JEDDAH: The Saudi-based Kinda Foundation for Contemporary Arab Art has opened applications for its special contest entitled “Creativity Initiative 2020,” which embraces creativity in self-isolation in the COVID-19 pandemic.
The contest invites artists in the Kingdom to challenge their curiosity and create any type of artworks that focus on the pandemic or its wider repercussions for all segments of society around the globe.
The contest was launched under the patronage of Saudi Minister of Culture Prince Bader bin Abdullah bin Farhan Al-Saud and seeks to encourage people to remain positive and productive in a time of crisis, channeling their creativity as a sign of victory over fear and isolation.
“The contest also aims to encourage artists to work with what is to hand, making eco-friendly art as well as creating an outlet of expression for everyone in these tough times,” said Diyala Al-Mandil, Kinda foundation board member.
There are two sections, one including painting, sculpture, book art, object art and classic and digital printmaking and the second including photography and video.
The deadline for submissions is Aug. 31, 2020.
Ten winners will be announced in November and will receive awards of between SR7,500 and 22,500 ($2,000-6,000).
The foundation’s director said the collection of participating works will be presented as gift to the Saudi Museum of Contemporary Art which is opening soon in Diriyah, on the north-western outskirts of Saudi Arabia’s capital.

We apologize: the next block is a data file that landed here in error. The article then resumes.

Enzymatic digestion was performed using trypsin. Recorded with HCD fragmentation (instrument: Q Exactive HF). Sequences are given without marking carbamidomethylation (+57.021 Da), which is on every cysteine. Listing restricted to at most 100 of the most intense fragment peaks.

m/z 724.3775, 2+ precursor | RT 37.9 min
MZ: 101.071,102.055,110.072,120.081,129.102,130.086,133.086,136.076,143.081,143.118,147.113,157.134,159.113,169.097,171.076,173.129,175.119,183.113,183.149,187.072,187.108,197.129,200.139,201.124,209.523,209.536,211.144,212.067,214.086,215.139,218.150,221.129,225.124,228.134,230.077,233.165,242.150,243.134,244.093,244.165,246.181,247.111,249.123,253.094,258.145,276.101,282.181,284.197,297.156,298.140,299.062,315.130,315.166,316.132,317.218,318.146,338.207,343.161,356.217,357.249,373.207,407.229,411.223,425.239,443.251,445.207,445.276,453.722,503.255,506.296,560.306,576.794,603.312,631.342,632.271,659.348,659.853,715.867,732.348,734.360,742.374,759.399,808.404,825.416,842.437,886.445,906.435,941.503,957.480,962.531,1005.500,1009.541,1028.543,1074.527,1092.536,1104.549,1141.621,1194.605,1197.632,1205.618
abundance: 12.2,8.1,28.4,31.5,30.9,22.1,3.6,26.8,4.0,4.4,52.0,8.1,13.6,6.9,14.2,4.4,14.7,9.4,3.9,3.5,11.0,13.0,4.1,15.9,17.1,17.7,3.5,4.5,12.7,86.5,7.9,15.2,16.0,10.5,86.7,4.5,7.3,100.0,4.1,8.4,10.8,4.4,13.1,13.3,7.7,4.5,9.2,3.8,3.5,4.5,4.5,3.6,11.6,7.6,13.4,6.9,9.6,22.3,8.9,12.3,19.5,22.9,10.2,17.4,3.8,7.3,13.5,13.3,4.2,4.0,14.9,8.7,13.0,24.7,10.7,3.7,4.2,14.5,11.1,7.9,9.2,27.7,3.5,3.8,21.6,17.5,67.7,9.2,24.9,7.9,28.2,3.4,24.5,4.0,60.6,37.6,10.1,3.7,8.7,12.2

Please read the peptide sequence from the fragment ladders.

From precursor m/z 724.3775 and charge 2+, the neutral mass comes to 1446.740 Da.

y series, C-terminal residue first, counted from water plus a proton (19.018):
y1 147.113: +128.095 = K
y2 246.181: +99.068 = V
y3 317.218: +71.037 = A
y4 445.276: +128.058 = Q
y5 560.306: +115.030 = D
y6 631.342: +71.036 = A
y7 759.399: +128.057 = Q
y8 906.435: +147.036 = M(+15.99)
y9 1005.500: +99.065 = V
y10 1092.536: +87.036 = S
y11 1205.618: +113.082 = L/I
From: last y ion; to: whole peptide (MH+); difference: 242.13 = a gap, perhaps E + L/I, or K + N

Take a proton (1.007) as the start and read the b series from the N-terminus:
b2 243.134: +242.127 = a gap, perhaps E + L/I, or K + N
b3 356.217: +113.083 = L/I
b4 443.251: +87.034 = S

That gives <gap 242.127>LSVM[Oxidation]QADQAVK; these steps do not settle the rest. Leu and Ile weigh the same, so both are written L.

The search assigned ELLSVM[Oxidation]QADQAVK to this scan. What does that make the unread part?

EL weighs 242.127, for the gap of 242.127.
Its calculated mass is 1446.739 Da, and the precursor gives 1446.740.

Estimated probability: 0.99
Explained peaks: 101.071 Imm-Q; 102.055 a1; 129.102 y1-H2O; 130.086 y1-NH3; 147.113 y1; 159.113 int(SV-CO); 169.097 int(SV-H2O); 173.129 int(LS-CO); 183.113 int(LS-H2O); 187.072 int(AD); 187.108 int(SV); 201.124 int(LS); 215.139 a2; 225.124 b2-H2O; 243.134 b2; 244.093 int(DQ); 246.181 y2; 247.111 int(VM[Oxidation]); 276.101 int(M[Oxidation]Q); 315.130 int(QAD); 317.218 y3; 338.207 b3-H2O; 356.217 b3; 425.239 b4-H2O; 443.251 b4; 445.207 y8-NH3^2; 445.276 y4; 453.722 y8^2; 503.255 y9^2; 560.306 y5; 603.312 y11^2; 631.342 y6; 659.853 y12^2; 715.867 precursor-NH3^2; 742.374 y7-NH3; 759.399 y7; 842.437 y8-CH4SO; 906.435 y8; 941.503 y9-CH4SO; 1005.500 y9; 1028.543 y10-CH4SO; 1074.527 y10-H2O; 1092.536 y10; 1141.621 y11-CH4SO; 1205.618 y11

Al-Mandil stressed that art is a unifying subject internationally, especially in times of crises, “Art is a voice for everyone, it doesn’t matter what one’s background, language or gender. It goes beyond all these barriers and has the ability to unite and educate,” she said.
Kinda Foundation for Contemporary Arab Art is a private non-profit foundation based in Riyadh. It manages and displays its own collection around the world and provides a platform for artists in the Arab world to meet and collaborate.
“We are a MENA foundation, uniting the Arab world through art, mainly focusing on Arab art done by Arab artists whether at home or in diaspora,” said Al-Mandil, “we promote artists as much as we can and encourage dialogue between artists and the public.”
She said that there are very few people who give a voice to Middle Eastern art, though it recently began to gain increasing attention.
The Kinda Foundation began its activities in 1982 and supports artistic practices, spreads awareness and stimulates critical discourse in our societies. It does so by working with prestigious international art bodies, holding exhibitions and art residencies and contributing to the documentation and archiving of Arab art.
Al-Mandil highlighted the Culture Minister’s support for private sector organizations focused on the arts and art collectors’ activities, and noted that bigger initiatives by the foundation are to be announced soon.
Participants must send photos of their works, along with their technical specifications, a recent personal photo and a brief bio, to: [email protected].